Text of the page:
metatroch

metatroch

[′med·ə‚träk]
(invertebrate zoology)
A segmented larval form following the trochophore in annelids.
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Parallel to the prototroch, a postoral band of shorter cilia, the metatroch, encircles the body and beats with an effective stroke from posterior to anterior, opposing the beat of the prototroch.
The velar edge had the ciliary bands typical of feeding veligers: prototroch, metatroch, and food groove (Fig.
elegans are free-swimming planktotrophic animals with a ciliated prototroch and metatroch and a collar (Fig.
By 3 days after fertilization, larvae had developed a nearly complete set of external ciliary structures: an apical tuft composed of a group of long cilia surrounded by shorter cilia, three equatorial ciliary bands (a preoral prototroch, circumoral food groove, and postoral metatroch), and a ventral neurotroch (Fig.
Sparse cilia were also located below and within the mouth of the trochophore, although they did not form the distinct band of cilia characteristic of a true metatroch (Fig.
The feeding larvae of Littorina spp., like those of all known feeding larvae of gastropods, capture food particles between two "opposed bands" of compound cilia (the prototroch and metatroch) borne on the edge of large velar lobes; particles are then carried to the mouth by short cilia in the gap between the opposed bands, the food groove (Fig.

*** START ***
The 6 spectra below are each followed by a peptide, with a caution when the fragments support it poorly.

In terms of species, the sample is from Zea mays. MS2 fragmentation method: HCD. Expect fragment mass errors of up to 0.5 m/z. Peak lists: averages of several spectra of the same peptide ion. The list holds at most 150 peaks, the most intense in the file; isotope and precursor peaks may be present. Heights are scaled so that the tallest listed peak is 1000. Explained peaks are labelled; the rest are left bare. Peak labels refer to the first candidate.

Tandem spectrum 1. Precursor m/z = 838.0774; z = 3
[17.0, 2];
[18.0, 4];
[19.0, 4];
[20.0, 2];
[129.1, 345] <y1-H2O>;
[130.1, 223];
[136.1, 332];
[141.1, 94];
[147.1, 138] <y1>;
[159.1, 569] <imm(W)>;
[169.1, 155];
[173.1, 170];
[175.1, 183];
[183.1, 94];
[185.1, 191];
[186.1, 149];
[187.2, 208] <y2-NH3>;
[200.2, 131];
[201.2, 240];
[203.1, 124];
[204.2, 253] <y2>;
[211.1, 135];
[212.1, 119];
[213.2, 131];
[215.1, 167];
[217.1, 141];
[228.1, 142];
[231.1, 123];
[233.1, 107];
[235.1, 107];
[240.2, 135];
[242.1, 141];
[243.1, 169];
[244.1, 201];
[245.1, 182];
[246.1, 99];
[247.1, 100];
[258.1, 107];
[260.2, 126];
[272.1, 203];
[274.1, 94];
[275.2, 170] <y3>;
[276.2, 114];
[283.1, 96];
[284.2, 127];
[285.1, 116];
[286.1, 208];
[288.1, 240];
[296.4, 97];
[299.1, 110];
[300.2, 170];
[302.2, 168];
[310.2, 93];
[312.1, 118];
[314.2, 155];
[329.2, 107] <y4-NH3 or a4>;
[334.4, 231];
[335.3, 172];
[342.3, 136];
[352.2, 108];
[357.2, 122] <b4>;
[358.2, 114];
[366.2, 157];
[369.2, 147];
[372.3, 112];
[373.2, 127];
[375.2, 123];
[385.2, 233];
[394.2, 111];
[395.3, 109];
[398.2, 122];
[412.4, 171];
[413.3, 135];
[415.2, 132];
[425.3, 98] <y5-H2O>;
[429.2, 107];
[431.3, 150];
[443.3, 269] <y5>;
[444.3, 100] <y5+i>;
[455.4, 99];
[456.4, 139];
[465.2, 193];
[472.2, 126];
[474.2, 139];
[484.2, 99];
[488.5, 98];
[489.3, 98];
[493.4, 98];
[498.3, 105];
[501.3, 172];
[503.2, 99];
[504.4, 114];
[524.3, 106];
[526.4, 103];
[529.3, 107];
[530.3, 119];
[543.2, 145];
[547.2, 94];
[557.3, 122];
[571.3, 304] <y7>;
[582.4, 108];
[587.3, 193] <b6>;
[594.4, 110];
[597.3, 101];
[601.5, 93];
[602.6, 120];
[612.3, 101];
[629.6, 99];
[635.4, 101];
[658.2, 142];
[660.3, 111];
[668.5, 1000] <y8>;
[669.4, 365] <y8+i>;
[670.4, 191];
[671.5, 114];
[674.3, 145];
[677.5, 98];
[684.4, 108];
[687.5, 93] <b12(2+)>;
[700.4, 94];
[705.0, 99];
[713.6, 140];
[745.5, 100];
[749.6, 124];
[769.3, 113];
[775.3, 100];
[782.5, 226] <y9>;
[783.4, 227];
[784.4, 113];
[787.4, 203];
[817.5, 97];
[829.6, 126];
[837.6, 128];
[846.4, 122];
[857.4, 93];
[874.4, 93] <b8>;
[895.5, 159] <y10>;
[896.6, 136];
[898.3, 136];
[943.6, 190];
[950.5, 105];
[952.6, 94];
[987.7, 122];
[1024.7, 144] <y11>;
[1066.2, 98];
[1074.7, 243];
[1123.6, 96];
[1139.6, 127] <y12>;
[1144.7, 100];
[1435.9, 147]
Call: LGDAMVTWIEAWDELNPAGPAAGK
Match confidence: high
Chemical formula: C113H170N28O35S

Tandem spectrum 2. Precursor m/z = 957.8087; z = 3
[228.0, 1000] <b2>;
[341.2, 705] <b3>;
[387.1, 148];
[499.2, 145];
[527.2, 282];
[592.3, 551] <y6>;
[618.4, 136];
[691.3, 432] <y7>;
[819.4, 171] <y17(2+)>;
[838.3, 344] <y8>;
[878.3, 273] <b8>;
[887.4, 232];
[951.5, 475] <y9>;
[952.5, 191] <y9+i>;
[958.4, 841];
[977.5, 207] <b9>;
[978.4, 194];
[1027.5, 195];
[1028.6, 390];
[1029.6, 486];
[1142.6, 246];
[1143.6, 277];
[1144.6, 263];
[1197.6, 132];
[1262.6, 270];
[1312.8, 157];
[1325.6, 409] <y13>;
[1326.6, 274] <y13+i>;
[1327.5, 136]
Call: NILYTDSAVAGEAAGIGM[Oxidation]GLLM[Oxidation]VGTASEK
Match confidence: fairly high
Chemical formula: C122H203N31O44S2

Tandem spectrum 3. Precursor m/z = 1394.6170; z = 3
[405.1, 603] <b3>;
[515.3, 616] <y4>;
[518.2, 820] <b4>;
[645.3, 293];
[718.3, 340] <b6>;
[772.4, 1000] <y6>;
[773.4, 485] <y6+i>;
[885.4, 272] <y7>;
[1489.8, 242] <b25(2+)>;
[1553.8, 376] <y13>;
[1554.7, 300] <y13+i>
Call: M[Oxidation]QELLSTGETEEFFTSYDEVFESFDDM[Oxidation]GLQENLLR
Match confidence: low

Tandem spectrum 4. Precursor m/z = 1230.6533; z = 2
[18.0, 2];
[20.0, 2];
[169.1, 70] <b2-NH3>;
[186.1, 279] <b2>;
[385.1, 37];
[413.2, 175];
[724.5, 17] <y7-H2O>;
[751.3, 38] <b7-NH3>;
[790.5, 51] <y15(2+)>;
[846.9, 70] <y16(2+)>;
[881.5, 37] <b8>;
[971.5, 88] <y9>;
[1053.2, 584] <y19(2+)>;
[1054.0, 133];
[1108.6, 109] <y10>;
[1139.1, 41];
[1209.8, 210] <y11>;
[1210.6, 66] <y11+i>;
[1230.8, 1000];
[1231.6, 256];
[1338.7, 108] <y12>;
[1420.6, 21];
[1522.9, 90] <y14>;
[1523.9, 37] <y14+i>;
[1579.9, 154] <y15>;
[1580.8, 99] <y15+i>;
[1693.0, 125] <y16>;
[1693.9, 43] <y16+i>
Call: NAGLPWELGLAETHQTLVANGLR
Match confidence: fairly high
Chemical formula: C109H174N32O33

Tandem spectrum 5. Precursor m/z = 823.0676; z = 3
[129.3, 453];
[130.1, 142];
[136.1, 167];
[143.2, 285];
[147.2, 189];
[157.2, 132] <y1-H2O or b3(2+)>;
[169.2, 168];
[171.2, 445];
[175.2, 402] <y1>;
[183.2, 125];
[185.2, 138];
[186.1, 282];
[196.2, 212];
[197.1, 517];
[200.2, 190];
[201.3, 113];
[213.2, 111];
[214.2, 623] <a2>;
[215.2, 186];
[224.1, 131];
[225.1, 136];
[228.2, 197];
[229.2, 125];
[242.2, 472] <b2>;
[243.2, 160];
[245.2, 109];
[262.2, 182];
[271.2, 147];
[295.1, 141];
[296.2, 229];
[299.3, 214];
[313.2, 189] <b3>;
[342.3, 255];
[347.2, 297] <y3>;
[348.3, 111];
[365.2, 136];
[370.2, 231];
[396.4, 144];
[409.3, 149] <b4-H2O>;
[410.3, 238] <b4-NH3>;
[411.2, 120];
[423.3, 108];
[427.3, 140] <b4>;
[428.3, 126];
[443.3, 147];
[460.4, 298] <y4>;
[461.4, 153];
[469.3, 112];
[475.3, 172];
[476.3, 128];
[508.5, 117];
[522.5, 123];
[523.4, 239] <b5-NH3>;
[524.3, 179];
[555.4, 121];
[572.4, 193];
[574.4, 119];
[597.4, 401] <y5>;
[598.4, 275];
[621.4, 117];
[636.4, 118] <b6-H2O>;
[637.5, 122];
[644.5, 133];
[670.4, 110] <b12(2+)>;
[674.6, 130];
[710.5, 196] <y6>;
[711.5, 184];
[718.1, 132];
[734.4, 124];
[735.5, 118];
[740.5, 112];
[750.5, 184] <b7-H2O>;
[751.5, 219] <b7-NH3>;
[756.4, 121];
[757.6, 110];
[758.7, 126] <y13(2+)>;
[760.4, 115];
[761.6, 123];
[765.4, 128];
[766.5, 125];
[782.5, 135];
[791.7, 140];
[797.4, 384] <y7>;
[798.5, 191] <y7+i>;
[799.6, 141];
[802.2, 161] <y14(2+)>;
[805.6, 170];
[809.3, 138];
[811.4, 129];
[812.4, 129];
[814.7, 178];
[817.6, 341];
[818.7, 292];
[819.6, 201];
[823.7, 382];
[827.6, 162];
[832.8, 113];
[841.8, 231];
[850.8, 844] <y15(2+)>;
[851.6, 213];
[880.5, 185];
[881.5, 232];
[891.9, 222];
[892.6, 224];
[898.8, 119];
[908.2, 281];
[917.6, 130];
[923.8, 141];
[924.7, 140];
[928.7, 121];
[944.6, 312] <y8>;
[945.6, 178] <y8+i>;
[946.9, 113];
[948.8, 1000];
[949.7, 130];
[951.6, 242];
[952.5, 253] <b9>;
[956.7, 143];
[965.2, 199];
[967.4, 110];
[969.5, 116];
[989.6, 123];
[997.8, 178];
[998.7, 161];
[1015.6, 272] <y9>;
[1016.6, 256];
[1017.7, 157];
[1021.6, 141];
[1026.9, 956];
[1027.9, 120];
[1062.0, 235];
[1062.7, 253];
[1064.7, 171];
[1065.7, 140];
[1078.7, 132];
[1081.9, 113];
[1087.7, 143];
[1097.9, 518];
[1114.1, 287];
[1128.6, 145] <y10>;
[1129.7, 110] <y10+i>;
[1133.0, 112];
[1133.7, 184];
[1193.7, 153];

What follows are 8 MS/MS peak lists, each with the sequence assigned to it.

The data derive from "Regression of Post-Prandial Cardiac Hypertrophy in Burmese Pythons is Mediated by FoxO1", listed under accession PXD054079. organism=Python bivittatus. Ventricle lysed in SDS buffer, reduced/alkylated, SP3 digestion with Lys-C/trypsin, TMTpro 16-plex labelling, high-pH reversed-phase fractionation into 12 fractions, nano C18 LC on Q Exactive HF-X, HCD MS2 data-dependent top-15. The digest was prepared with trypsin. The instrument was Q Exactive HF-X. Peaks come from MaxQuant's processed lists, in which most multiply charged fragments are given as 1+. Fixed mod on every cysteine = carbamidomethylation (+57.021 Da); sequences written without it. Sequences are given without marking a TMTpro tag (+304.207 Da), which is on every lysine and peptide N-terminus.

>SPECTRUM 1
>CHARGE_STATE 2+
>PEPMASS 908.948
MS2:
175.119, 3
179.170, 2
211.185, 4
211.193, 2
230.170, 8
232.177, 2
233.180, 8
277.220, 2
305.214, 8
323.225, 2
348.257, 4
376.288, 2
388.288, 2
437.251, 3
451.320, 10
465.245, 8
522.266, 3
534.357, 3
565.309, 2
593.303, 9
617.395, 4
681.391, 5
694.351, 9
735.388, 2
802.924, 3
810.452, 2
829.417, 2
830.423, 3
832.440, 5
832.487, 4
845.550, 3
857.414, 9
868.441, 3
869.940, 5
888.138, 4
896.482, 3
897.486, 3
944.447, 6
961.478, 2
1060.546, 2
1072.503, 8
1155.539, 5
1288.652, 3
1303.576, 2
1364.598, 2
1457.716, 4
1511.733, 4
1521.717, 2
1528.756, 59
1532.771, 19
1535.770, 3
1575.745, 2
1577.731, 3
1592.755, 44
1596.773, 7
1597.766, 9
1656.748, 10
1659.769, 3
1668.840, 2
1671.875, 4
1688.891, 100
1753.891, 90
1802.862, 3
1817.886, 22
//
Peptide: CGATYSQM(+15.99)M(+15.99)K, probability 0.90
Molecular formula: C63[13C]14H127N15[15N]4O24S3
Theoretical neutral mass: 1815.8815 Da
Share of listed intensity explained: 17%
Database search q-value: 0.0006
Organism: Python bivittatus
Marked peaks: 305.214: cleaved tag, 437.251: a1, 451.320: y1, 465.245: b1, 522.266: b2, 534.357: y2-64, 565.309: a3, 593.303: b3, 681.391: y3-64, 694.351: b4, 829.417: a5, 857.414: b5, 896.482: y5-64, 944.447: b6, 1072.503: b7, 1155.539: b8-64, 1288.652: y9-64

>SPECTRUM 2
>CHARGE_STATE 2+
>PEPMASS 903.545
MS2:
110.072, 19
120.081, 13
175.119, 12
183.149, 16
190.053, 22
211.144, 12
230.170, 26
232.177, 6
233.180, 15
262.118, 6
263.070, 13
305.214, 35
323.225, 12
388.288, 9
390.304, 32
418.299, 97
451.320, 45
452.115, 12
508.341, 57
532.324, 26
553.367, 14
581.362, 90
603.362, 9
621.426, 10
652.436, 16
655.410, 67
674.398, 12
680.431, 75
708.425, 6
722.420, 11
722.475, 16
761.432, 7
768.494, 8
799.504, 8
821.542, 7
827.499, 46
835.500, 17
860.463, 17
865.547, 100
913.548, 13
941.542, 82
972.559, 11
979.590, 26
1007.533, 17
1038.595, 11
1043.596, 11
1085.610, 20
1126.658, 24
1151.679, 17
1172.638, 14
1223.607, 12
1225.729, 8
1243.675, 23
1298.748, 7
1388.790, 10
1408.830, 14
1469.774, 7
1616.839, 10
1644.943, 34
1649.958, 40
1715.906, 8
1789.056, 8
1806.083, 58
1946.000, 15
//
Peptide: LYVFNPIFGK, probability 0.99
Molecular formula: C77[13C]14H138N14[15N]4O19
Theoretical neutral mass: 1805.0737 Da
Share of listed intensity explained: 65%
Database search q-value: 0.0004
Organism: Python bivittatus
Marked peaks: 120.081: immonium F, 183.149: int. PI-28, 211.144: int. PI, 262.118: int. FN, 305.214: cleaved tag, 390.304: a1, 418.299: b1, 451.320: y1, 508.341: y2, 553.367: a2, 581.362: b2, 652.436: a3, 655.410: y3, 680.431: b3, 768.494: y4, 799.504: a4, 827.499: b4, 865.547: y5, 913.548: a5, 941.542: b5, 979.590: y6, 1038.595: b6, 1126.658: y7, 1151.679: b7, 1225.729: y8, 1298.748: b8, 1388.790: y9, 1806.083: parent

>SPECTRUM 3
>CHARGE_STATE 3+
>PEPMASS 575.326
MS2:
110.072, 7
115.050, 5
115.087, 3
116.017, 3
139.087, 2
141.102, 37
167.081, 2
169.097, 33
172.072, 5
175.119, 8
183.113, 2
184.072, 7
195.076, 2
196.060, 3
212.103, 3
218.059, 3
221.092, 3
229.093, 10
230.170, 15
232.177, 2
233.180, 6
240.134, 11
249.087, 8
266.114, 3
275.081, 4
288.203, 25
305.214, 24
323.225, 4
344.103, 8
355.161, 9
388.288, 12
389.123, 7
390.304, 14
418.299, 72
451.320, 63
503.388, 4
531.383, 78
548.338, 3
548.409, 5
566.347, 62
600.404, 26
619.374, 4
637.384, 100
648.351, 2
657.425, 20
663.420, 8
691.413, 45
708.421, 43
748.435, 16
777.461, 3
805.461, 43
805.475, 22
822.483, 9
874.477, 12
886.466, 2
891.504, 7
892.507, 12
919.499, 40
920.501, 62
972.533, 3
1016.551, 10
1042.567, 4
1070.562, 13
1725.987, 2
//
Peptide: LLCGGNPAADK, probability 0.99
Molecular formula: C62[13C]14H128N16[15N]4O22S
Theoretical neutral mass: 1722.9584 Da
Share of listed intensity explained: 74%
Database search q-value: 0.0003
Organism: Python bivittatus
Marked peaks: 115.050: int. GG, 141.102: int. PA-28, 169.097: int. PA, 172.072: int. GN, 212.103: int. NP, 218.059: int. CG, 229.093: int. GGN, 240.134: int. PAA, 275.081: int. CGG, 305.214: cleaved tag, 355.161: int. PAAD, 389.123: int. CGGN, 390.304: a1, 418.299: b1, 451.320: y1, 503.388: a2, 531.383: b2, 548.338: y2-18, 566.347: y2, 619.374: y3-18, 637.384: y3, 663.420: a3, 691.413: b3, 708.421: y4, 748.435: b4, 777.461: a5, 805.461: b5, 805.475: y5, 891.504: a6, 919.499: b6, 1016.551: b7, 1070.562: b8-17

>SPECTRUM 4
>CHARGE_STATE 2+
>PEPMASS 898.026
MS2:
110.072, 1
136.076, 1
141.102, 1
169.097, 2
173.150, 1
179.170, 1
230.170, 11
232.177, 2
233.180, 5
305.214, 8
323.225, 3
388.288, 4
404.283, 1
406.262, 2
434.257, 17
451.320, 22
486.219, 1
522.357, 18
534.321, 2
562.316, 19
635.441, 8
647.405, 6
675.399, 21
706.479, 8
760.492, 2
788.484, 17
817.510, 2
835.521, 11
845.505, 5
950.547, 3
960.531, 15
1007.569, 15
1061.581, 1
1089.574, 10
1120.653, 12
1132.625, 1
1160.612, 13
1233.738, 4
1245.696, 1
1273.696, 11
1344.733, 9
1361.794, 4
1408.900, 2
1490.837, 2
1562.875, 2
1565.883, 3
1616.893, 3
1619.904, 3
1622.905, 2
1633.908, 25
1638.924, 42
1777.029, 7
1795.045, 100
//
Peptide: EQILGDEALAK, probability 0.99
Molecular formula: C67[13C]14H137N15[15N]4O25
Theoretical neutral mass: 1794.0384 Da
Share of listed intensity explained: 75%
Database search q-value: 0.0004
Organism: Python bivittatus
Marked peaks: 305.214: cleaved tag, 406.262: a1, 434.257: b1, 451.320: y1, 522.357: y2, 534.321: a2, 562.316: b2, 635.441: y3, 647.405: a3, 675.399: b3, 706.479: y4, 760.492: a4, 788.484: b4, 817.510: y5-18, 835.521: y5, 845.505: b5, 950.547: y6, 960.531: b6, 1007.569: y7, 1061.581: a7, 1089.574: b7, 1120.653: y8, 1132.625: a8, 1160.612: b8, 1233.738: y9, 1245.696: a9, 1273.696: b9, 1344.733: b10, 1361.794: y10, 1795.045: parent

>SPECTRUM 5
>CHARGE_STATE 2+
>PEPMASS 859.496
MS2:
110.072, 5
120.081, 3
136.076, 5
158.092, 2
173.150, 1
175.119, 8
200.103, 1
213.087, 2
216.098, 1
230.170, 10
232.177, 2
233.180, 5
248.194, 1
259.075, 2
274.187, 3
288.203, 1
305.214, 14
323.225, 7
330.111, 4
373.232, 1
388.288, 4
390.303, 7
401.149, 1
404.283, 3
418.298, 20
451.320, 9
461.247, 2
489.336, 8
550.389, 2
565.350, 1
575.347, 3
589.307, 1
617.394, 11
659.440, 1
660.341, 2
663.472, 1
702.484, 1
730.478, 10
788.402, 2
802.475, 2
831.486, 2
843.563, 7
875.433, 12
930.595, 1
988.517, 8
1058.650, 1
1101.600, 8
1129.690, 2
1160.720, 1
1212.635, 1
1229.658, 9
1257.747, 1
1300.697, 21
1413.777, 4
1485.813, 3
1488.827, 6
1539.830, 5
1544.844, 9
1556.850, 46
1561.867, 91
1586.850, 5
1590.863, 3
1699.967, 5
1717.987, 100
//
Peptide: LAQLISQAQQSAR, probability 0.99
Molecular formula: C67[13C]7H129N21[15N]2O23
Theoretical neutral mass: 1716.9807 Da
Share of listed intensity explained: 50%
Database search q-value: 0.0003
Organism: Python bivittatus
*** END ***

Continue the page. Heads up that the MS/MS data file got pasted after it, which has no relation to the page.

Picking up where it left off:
Two bands of ciliated cells, the prototroch and metatroch, and an intervening food groove with shorter cilia ran along the periphery of each velar lobe, which also had patches of yellow pigment.
This feeding mechanism, in which a preoral band of compound cilia (the prototroch) beats from anterior to posterior, and a postoral band of compound cilia (the metatroch) beats in the opposite direction, trapping particles between them, was described in the larvae of serpulid annelids (Strathmann et al., 1972), close relatives of the sa-bellariids (Kupriyanova and Rouse, 2008).
For instance, the accessory trochoblast cells that contribute to the formation of the prototroch in many spiralians (2q derivatives) have been co-opted to form the secondary opposed feeding band ("metatroch") in C.
One common arrangement of cilia is circumferential opposed preoral and postoral bands of cilia (prototroch and metatroch) bordering a ciliated food groove (Fig.
Most annelid larval forms, feeding or not, can be readily related to the trochophore ground plan, which Nielsen (2001, 2004) defined as a larva bearing an apical tuft, a preoral ciliated band derived from trochoblasts (prototroch), an adoral ciliary zone, and postoral metatroch, gastrotroch, and telotroch, all of which bands consist of multiciliate cells with compound cilia.
Surprisingly, Pernet (2003) observed complete downstream-collecting ciliary systems with pro-totroch, adoral ciliary zone, and metatroch in larvae of the sabellid polychaetes Schizobranchia, Demonax, Myxicola, and Pseudopotamilla.